Tuesday, May 08, 2012

The Use of Placement Tests

I think I have written about this before, but I can't find the post and I want to think about it again, so here goes a reconstruction of the idea.

Years ago, I was teaching algebra to 8th graders who were recommended by their previous math teacher for inclusion in the algebra class.  In general, the criteria she used for recommending students for the class were two-fold: they had to have good mathematical understanding (evidence: tests) and they had to have good work habits ("A"s in math, which, with her grading system meant that they turned in virtually all of their homework). 

Since I was the one who actually did the teaching of the algebra class, I thought it might be interesting to add to these criteria an algebra readiness test.  So we gave the algebra readiness test to quite a few more students than she anticipated were actually qualified to take algebra.  Interestingly, we now had a new problem.  There were the kids who had good grades and who scored high on the readiness test.  Clearly, they were ready for algebra.  There were kids who had good grades, but who scored fairly low on the readiness test.  Not quite as clear, but still relatively convincingly, they were not quite ready for algebra.  But the ones that really led to a disagreement between the two of us were the ones in a third group:  the ones who scored high on the readiness test, but who did not have especially good grades.  These students were often described as the unmotivated ones, the ones who were lazy, the ones who just weren't interested in math.  She felt these students should not be included, because they hadn't earned the right to be in the algebra class.

Not right away, but after thinking about it for a while, I began to wonder:  why do we give smart kids a pass on taking classes or learning material that they are clearly ready for?  For kids on the lower end of the ability spectrum, or kids with specific learning disabilities, do we let them opt out of addressing their weaknesses?  No.  We may give them extra support to help them handle their challenges, but we don't let them say, No, I am not interested in reading, so I am not going to do this hard reading, I am just going to read this lower level stuff that I know I can do just fine.

Why DO we let the smart kids opt out of challenging material? 

And then, to carry that a bit further, what if we re-framed gifted education in terms of not just letting kids advance to higher level material, but instead use a slightly different argument:  all students need to learn to work hard and to develop good study skills.  Therefore, we need to place all students in curricula that are in their zone of proximal development (ZPG).  Naturally, this will be an approximation.  Teachers with 25 or more students in their classes can't be expected to individualize the entire class for each student, but it should be at least a goal.  Kids who are reading 2 or 3 grade levels above their class level should be required to work just as hard at new reading goals as kids who are reading 2 or 3 grade levels below their class level.  Why shouldn't they?  Why do we let them coast?  Why couldn't we re-frame the curriculum offerings to REQUIRE the kids who have mastered the regular curriculum to address curriculum that they haven't yet mastered?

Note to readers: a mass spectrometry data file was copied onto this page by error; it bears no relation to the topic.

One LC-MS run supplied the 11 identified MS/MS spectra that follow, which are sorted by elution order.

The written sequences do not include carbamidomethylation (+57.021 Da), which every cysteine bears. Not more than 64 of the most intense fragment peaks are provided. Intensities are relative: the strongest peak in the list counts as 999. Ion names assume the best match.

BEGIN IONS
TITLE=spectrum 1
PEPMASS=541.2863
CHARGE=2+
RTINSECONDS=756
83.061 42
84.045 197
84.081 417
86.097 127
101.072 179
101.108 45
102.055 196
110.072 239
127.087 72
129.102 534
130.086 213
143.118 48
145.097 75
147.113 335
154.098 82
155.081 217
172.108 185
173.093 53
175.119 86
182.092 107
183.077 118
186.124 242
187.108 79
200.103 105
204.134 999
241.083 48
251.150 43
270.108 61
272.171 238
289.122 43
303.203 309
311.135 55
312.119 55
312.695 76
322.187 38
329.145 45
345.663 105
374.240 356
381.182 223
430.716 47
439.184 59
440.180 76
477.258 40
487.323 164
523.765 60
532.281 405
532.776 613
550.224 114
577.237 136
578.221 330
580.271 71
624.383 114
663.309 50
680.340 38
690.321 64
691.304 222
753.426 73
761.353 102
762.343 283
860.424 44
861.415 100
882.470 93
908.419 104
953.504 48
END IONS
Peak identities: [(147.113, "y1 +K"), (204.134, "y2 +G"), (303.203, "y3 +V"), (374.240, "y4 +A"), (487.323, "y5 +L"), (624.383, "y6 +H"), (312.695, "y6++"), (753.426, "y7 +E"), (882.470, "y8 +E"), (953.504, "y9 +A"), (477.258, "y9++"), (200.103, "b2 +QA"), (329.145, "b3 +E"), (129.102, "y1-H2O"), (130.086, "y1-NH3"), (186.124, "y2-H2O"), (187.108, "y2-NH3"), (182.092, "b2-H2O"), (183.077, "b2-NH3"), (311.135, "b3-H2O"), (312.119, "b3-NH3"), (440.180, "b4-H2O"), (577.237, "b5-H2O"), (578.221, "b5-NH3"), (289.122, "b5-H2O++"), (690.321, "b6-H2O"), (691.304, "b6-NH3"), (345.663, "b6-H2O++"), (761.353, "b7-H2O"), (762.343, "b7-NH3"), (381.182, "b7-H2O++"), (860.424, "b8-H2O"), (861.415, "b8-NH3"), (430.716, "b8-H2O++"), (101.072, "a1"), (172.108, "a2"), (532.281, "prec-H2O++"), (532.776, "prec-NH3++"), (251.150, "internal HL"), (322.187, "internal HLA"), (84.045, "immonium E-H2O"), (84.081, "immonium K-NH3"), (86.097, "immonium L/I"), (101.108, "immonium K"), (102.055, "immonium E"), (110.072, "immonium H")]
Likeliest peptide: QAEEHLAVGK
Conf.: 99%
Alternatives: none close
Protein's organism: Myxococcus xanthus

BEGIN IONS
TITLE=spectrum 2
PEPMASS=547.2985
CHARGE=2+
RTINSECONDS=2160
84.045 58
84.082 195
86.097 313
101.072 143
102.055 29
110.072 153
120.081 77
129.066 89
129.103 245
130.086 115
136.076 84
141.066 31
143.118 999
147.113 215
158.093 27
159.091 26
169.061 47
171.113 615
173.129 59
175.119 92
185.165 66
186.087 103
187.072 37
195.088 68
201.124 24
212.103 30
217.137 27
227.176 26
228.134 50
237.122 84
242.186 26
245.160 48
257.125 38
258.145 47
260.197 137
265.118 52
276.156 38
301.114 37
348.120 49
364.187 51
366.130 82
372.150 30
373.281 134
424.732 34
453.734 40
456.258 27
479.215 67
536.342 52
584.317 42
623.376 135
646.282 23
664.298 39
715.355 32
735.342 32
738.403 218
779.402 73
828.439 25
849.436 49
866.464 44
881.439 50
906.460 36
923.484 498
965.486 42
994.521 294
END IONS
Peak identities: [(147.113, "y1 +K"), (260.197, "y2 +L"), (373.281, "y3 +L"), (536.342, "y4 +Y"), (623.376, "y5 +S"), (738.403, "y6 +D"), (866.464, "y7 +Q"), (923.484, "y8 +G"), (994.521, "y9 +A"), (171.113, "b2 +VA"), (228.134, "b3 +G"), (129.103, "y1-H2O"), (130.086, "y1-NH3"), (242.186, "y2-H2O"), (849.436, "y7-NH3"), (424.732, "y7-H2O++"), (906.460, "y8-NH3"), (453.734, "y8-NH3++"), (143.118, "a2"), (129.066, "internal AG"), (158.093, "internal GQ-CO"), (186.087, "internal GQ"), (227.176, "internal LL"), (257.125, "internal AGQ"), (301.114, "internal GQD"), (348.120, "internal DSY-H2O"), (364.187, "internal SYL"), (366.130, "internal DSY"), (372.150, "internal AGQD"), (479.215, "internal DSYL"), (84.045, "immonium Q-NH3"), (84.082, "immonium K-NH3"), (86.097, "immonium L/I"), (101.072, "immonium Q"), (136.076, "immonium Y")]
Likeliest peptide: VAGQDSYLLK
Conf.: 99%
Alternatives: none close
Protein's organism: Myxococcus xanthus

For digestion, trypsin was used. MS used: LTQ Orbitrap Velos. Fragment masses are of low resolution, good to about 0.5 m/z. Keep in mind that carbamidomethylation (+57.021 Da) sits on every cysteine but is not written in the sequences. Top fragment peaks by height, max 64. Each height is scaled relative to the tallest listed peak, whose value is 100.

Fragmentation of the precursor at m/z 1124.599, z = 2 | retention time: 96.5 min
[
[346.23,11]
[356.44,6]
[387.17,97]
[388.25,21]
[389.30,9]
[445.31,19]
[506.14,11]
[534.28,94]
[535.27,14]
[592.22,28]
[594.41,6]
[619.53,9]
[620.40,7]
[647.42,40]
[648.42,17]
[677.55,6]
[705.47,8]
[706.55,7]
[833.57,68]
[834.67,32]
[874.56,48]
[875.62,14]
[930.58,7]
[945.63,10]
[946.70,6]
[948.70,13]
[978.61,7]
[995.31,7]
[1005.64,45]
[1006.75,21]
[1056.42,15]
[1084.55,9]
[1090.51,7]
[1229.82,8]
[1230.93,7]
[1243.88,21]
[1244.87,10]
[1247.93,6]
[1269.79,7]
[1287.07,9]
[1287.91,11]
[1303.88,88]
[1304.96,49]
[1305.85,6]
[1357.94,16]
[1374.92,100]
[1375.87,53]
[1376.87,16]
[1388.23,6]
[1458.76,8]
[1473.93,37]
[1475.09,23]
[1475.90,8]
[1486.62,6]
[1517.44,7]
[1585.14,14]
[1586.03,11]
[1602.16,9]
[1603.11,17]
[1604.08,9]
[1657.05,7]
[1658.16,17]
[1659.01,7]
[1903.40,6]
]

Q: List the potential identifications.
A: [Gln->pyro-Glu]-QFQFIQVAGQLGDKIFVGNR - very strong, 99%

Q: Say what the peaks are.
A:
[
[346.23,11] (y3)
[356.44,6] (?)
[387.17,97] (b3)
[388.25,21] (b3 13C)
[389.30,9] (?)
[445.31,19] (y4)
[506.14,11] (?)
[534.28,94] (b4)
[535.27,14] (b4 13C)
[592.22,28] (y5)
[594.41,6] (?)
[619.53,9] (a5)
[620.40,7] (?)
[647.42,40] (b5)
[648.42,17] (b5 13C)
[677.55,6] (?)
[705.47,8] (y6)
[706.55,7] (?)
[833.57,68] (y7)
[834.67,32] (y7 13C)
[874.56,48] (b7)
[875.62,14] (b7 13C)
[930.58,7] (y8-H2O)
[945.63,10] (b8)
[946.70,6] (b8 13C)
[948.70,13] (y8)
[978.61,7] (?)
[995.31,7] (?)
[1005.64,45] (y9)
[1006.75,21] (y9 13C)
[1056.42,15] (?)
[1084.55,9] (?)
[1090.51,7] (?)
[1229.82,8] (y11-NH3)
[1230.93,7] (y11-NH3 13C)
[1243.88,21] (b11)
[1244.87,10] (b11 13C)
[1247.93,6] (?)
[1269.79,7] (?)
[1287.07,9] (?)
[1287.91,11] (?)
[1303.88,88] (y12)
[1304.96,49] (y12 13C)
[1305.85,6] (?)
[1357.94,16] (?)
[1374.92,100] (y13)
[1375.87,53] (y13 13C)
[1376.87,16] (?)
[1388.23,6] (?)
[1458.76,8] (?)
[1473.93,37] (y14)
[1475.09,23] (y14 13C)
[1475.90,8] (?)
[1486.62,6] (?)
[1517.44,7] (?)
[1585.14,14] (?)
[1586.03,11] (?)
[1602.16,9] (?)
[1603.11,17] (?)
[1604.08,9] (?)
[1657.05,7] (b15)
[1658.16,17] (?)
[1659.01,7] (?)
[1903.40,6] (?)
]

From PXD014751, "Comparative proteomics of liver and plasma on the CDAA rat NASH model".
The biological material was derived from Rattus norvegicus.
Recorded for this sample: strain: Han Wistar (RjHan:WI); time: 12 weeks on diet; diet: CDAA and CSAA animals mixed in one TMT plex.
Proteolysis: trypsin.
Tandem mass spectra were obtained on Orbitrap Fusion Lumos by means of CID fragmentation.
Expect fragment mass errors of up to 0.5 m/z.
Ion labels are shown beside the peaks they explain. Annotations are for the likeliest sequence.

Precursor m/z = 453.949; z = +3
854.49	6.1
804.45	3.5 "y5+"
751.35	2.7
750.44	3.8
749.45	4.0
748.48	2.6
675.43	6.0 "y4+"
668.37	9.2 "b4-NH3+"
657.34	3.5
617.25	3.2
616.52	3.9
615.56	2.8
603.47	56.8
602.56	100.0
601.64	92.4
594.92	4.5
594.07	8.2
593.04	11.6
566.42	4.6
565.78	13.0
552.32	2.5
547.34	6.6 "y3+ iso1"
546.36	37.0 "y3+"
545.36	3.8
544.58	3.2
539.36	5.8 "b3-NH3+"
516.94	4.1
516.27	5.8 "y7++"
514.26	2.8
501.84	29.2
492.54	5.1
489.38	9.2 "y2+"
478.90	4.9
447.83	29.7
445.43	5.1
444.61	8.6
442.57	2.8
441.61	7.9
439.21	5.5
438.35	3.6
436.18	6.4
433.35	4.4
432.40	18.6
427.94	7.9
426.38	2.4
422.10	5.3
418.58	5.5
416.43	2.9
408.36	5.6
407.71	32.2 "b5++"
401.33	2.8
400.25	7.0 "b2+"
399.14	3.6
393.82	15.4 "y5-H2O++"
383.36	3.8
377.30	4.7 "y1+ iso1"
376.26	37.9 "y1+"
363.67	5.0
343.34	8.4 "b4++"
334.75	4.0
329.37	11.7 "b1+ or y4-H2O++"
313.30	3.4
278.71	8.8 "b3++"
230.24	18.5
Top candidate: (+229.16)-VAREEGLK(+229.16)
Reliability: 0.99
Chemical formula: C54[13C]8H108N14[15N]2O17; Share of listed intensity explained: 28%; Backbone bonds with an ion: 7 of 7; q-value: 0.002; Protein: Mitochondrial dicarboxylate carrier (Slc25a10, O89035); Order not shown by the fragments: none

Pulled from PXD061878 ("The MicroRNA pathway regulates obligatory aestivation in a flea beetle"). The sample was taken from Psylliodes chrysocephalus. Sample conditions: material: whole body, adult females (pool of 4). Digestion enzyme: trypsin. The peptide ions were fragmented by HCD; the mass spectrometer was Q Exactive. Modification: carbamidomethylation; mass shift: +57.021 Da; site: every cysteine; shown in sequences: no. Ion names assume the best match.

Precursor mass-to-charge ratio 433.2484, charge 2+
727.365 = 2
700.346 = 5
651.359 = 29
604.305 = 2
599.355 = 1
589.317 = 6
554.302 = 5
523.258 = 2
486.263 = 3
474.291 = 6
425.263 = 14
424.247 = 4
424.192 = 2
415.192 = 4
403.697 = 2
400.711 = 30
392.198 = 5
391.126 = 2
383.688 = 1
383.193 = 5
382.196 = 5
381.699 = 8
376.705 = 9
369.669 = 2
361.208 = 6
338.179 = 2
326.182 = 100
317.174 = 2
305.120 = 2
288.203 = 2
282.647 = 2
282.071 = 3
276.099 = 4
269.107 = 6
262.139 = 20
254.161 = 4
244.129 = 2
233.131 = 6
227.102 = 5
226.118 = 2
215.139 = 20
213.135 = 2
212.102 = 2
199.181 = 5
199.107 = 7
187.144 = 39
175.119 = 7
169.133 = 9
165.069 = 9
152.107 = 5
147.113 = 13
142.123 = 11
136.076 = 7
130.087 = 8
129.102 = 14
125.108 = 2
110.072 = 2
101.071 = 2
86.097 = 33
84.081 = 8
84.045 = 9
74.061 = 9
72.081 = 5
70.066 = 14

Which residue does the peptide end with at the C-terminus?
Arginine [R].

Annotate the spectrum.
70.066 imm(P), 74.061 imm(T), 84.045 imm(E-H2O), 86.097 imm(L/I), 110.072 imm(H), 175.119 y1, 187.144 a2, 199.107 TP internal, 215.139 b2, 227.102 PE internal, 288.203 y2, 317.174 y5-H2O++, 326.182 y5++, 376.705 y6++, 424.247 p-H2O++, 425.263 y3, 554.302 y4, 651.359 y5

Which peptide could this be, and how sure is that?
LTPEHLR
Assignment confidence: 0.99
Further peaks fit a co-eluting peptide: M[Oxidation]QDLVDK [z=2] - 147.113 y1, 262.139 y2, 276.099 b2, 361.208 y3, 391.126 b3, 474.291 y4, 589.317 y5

As an experiment, we agreed to accept one student into the algebra class, who scored quite high on the readiness test, but whose grades would not have allowed him to take the class.  He was the lazy one; the unmotivated one.  And, interestingly, he continued this same pattern in algebra.  He passed the tests, but often just barely; he could have done much better if he had actually done more of the work.  I am not sure what we learned from the experiment.  I think it would have to be repeated a number of times, before we could decide either way - and clearly, it also depends on the students involved.  Even with material better suited to his readiness, he didn't learn good work habits.  Was it too late?  Should we have tried this when he was younger?  Or are lazy students always lazy? 

I still think we should require the smart kids to work harder.  Perhaps this is because I never had to work hard in school myself, until I was well into college - and by then it caused a number of related imposter syndrome problems.  (An entirely different post).

One more thing about the boy who was required to take algebra, even though he refused to work hard.  I had a software program for my algebra students called Green Globs and Graphing Equations (from Sunburst, I think).  The idea is that the computer sprays some random green globs over an x-y grid and you are supposed to try to hit them with lines.  The more globs you hit at one time, the higher (exponentially) your score.  This gentleman got really interested in the program and didn't want to stop at just straight lines.  He asked for equations of different types of lines, so that he might try hitting more globs with one equation.  I gave him circles, parabolas, ellipses.  He wanted still more.  I gave him trig functions, exponentials, anything I could think of.  I showed him how to add parameters to the sine functions, so that he could make them more dense (that really racks up the points).  He may not have been motivated to do homework, but he certainly did find something that interested him.

I wonder what he does now.

1 comment:

  1. Great post, Laura. We face this at our home. Our 12 year old does NOT do math hw, and scores As on his tests and quizzes. That makes him a C student. It was worse last year, when teh teacher gave grades on how well they kept their notebooks.